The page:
Gloria Bachmann, MD, MMS: virtual medicine and trauma-informed care for incarcerated women

Gloria A. Bachmann, MD, MMS sat down with Michael Krychman, MD, at the North American Menopause Society (NAMS) Annual Meeting to talk about telemedicine and her work providing trauma-informed care to women in prison.

Transcript

I'm here at the North American Menopause Society Annual Meeting in Washington, D.C., and I'm really excited to have Dr. Gloria Bachmann with me here today. And she just finished presenting an amazing lecture on telehealth. So tell us what the take home messages were from your great lecture.

The take home message is that medicine is not stagnant; that we have to change not only with pandemics, but with the technology that is offered to all of us, whether we're in the healthcare field, whether we're in the arts, in the sciences; that we really have to adopt what is going to make our lives and the lives of others better. And for those of us in the healthcare field, it is technology, telehealth, and telemedicine that has really brought us to a point where we can care for individuals in a very safe way, during this COVID pandemic.

And I know as a clinician, we've been practicing telemedicine. We've been doing audio phone calls forever with our patients, but we've never kind of looked at it as a formalized delivery system for healthcare. And I know it's really exciting. For me, it's kind of like a hybrid model, right? You can do some of the things in telehealth, they really need to come in and it's really changing it. I don't think we're going to ever go back. But what about a tip for Zoom fatigue? I know I have one day that I am on Zoom for at least 10 hours. And it gets tough. Any clinical pearls for the people that are embarking on telehealth?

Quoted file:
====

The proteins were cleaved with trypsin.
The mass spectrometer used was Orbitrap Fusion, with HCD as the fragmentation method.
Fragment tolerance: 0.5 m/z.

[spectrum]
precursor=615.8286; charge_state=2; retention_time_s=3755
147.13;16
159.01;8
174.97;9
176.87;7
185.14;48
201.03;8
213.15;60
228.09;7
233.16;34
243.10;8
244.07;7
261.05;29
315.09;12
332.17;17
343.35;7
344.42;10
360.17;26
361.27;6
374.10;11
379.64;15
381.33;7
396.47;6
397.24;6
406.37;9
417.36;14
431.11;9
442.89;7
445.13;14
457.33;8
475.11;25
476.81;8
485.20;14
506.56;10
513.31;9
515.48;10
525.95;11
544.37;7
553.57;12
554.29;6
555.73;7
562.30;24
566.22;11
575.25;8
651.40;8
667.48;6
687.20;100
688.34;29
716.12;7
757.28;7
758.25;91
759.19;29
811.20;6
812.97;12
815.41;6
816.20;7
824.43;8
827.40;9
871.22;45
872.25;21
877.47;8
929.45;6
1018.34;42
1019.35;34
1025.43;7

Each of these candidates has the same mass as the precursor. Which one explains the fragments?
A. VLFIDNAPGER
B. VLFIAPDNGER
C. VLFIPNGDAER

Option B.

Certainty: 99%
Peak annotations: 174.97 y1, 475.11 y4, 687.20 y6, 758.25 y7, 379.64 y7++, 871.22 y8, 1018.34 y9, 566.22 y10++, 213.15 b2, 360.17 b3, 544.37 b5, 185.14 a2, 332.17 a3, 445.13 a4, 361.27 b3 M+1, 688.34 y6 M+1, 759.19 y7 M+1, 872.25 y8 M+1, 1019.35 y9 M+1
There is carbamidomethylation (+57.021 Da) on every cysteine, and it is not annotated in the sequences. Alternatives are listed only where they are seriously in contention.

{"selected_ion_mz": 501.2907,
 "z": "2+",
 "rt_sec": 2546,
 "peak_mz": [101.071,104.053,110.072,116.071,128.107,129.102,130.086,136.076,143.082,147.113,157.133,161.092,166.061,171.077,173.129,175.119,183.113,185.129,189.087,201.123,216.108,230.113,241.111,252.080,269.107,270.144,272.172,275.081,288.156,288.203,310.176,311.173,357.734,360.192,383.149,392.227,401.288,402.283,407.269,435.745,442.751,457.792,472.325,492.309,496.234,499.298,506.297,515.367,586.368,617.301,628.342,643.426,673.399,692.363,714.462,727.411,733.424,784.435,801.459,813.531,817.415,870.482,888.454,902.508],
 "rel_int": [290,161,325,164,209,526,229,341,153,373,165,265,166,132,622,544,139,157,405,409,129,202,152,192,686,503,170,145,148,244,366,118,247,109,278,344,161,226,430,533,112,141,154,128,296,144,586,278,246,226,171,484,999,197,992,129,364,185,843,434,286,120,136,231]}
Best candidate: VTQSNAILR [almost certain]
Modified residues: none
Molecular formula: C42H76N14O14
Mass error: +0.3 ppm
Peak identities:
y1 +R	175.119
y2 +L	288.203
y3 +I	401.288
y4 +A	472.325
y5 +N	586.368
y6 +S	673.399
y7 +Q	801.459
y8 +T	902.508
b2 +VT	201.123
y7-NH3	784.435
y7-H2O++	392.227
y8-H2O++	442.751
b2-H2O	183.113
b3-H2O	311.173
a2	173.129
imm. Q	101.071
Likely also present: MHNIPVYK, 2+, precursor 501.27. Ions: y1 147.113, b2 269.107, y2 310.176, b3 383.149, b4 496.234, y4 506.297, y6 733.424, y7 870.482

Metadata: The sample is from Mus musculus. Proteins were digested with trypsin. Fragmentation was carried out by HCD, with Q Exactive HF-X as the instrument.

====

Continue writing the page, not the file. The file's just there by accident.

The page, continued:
I think the most important aspect of telehealth is that you don't think of it as just a visual, but you can still use hand motions. You can still bring some visuals onto the screen. I know that I have lots of videos, clips that I show my patients, I have still pictures, break it up a little bit other than just talk, talk, talk, talk, talk, so that it's more interactive, rather than just the verbal.

I know sometimes I always say it's okay to turn your camera off. And I know that some patients prefer to come in, in person. So I think as we move towards this new hybrid model, you know, really exciting.

It's been a while since we've gotten together as a group of health care providers and clinicians. Tell me a little bit about how you feel about this difference between a virtual conference and an in-person conference. I know for me, in-person conferences works so much better. I mean, you get so much more out of your interactions with your peers and little sidebar discussions, after lectures. Any thoughts about where we're going to go in the future with conferences for health care providers?

I think it goes back to the Zoom fatigue, or the fatigue, that one feels just looking at a computer screen and trying to absorb everything that the person is saying. But then you're saying, 'Well, should I be multitasking now,' versus when you're actually with a group of professionals, like yourself, and we're talking, that you do maintain your attention span. You are more creative in your thinking, that I've thought of so many ideas that I want to incorporate in my practice, from being here at the North American Menopause Society, meaning from these types of discussions with others that would not have occurred if this had been a virtual meeting,

I think that it's going to be a hybrid, just like medicine. We're going to have virtual conferences, and in person, and I don't think it's ever going to go away.